Securing WordPress

Here at ServWise, we see daily attacks on WordPress websites and regularly see sites being compromised by hackers. To help our customers we have compiled a short checklist of the main security actions all customers using WordPress should follow.

Step 1: Keep up to date.

It is vitally important when using WordPress that you are running the latest version, hackers target WordPress due to its popularity and because it is easy for someone without proper security understanding to set up a website making WordPress a prime target.

Step 2: Secure usernames and passwords

Always use complex and individual passwords for each login, this includes your MySQL logins. We regularly see control panel accounts accessed by hackers because the same password was used with the MySQL connection which is stored in plain text inside the wp-config.php. Passwords should be at least 8 characters long and include a range of upper and lower case characters, numbers and symbols. You should never use admin as the username.

Step 3: Move wp-config.php outside your website root

wp-config.php contains all of your database connectivity information and so moving the wp-config.php outside your public website folder (where a hijacked script might be able to read it) is a good idea. If WordPress is installed in the public_html or wwwroot folder (e.g. /home/public_html/wp-config.php) then you can simply move the file one folder below (e.g. in /home/wp-config.php) and WordPress will automatically find the file (remember to give the wp-config.php file read permissions for the domain user). If your WordPress is stored in a sub-folder of your site or you want to store the file elsewhere then move the file and create a new wp-config.php file with the following code edited to point to the location you have moved the original file.

<php
/** Absolute path to the WordPress directory. */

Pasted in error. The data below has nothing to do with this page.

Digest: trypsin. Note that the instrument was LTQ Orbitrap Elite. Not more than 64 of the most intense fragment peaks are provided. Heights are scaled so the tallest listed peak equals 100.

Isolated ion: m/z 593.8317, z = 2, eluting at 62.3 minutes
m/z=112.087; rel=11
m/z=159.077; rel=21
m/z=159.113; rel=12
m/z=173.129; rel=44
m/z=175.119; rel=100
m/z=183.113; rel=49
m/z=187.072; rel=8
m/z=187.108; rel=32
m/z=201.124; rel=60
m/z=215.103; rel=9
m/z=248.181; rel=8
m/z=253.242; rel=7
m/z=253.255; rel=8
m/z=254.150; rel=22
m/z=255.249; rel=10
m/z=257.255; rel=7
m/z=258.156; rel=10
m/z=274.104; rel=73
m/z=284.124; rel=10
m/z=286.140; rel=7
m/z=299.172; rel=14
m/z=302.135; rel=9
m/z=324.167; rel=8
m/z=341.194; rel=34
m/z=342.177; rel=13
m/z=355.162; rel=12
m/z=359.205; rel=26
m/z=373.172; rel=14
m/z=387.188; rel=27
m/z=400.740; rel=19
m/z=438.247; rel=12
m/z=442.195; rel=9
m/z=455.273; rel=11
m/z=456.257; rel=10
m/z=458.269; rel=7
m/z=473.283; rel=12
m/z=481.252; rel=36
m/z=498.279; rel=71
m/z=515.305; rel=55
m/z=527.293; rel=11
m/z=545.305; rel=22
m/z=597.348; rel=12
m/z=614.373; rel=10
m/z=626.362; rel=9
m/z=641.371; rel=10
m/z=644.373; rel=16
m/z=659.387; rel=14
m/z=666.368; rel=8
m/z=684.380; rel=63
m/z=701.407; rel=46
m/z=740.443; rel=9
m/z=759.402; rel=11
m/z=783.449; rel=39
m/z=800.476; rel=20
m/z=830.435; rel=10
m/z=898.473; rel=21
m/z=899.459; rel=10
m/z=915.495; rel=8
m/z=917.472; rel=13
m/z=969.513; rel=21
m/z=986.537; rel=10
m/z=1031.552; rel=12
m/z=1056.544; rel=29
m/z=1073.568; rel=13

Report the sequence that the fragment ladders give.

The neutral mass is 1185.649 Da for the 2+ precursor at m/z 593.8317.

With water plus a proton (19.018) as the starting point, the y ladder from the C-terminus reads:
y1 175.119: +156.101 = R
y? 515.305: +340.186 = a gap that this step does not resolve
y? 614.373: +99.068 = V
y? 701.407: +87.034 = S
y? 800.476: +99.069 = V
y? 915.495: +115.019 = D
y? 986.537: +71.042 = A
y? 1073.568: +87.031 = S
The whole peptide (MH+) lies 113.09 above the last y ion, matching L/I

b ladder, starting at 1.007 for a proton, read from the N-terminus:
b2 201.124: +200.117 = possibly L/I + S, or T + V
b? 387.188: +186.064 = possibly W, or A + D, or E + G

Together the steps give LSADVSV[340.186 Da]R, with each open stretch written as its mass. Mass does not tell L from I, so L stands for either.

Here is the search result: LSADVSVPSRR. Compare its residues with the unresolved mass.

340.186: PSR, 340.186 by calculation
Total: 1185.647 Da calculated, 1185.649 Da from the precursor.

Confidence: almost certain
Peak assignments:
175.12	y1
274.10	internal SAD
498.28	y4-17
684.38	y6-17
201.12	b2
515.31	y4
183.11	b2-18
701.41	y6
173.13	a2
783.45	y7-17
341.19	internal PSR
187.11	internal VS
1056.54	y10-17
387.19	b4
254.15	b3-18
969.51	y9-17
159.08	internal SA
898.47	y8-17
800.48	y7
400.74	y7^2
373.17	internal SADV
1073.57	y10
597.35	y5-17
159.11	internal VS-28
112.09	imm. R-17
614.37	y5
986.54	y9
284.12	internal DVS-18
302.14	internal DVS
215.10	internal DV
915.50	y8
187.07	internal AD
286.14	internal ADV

if ( !defined('ABSPATH') )
define('ABSPATH', dirname(__FILE__) . '/');

/** Location of your WordPress configuration. */
require_once(ABSPATH . '../phpdocs/wp-config.php');

Step 4: Disable File Editing

WordPress by default allows administrators to edit files such as plugins and theme files. This is often the first tool a hacker will use once they have gained access to the admin. You can disable editing by placing this line in your wp-config.php file:

define('DISALLOW_FILE_EDIT', true);

Step 5: Disable unused plug-ins

If a plug-in is unused then disable it.

Step 6: Restrict admin access to our own ip

If you have a static IP address then add the following to your .htaccess file to restrict admin access to only your IP, edit so 123.123.123.123 would be your IP address:

RewriteEngine on
RewriteCond %{REQUEST_URI} ^/wp-login\.php(.*)$ [OR]
RewriteCond %{REQUEST_URI} ^/wp-admin$
RewriteCond %{REMOTE_ADDR} !^123.123.123.123$
RewriteRule ^(.*)$ – [R=403,L]

if you don't have a static IP then you can still use this rule by updating the IP via FTP/panel any time your address changes and you need access to the admin.

Other things to do

These and other securing techniques for WordPress can be found at http://codex.wordpress.org/Hardening_WordPress
There are also a number of security plugins which may be of use
WordFence: scans your WordPress installs for malware against known good WordPress code. http://wordpress.org/plugins/wordfence/
BruteProtect: blocker for limiting common brute force attacks. http://wordpress.org/plugins/bruteprotect/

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